Commission for Racial Equality v. Dutton [1989] 2WLR 17

London publican displayed a sign saying “No travellers” in his window, the Court of Appeal had to determine whether English gypsies constituted a “racial group” under the Act.  

Court said ‘ethnic’ is not used in that Act in a strictly biological or racial sense”.  Applying the Mandla v. Dowell Lee criteria, he held that there was sufficient evidence to establish that “gypsies are an identifiable group of persons defined by reference to ethnic origins within the meaning of the Act”.


Wrexham Borough Council v. Berry [2003] UKHL 26, at paragraph 41.
Planning Act cases involving illegally encamped gypsies, said that one of the matters a court should take into account when considering an application for an injunction, was “the retention of his [the gypsy Respondent’s] ethnic identity”

O’Leary & Others v. Allied Domecq & Others, unreported 29 August 2000
Central London County Court was dealing with a claim by a number of Irish Travellers that they had been refused service in five public houses in northwest London.  It was not contended that the reason why the Plaintiffs had been discriminated against was because they were Irish since one of the offending pubs catered for an almost exclusively Irish clientele.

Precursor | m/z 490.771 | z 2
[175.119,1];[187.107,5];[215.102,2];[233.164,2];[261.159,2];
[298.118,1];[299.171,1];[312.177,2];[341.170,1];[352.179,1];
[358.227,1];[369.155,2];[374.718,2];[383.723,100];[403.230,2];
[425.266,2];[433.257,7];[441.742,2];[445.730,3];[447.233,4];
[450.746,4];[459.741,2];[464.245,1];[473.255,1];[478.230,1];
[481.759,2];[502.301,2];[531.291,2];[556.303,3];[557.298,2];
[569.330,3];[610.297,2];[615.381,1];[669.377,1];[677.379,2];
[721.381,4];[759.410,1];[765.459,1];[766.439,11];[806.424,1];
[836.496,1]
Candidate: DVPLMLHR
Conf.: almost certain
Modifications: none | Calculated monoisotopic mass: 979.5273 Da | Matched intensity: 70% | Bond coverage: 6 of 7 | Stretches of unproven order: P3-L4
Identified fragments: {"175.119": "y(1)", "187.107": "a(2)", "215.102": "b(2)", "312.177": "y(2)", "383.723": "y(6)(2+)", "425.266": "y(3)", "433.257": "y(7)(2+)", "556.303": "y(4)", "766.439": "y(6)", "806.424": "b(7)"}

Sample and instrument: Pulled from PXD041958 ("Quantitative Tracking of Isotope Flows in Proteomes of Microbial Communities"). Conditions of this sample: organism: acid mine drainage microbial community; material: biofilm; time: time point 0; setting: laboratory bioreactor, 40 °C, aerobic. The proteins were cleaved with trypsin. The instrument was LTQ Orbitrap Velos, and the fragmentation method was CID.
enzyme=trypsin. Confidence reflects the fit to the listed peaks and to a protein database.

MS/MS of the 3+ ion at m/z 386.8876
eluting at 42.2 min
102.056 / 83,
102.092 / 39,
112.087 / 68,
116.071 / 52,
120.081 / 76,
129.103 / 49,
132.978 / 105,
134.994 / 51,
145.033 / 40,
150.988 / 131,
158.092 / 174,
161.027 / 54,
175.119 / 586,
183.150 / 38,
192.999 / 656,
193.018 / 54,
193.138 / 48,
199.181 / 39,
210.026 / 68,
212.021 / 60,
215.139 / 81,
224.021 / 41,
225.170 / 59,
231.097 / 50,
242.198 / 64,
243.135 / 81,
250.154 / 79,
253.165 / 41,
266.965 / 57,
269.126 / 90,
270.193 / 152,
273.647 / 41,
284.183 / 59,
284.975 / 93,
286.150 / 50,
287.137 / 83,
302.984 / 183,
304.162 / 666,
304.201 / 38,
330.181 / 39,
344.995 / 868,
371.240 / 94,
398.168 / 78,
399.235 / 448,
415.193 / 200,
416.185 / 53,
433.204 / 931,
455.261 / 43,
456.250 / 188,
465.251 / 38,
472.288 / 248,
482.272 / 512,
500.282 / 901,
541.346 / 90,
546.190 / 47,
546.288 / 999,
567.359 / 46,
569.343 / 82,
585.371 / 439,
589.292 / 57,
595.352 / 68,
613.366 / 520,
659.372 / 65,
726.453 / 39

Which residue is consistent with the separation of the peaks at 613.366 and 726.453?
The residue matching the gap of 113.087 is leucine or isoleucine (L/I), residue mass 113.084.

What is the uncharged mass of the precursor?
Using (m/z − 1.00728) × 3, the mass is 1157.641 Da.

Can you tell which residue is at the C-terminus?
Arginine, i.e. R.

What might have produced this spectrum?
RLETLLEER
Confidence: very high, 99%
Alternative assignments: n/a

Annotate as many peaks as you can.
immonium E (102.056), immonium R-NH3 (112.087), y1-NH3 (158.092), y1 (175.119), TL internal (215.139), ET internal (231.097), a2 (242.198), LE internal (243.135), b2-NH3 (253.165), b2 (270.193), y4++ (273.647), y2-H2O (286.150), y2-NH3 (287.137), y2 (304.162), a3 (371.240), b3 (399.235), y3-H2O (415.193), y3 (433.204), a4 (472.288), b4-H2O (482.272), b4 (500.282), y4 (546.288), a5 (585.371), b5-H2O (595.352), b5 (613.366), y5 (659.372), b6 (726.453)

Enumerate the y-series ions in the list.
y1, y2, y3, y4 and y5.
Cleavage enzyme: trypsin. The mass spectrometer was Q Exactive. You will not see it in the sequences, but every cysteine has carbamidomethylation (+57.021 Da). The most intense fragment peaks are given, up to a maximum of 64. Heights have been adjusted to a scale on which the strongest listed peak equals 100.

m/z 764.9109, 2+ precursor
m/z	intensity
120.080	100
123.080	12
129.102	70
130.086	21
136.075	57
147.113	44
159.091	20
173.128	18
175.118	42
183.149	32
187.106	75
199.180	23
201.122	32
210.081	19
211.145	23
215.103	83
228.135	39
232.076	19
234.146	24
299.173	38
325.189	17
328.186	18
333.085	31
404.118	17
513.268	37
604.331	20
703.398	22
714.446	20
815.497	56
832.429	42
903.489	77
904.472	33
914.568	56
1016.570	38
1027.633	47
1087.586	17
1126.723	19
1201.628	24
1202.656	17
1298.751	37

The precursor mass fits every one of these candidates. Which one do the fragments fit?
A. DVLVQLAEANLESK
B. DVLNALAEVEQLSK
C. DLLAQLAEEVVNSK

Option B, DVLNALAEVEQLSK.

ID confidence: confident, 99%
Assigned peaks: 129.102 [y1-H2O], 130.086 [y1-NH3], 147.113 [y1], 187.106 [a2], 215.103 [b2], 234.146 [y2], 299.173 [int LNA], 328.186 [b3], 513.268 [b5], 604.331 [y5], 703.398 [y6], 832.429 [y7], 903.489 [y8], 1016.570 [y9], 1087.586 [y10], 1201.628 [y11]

Judge Goldstein and two assessors sat for six days listening to expert evidence and then applied the Mandla v. Dowell Lee criteria. They held that the Travellers met the two essential conditions laid down in that case, (1) possessing a long shared history which distinguished them from other groups (the court held that a history that could be traced back to at least the middle of the 19th century was sufficient to fulfil the Mandla test), and (2) having a distinct cultural tradition of their own.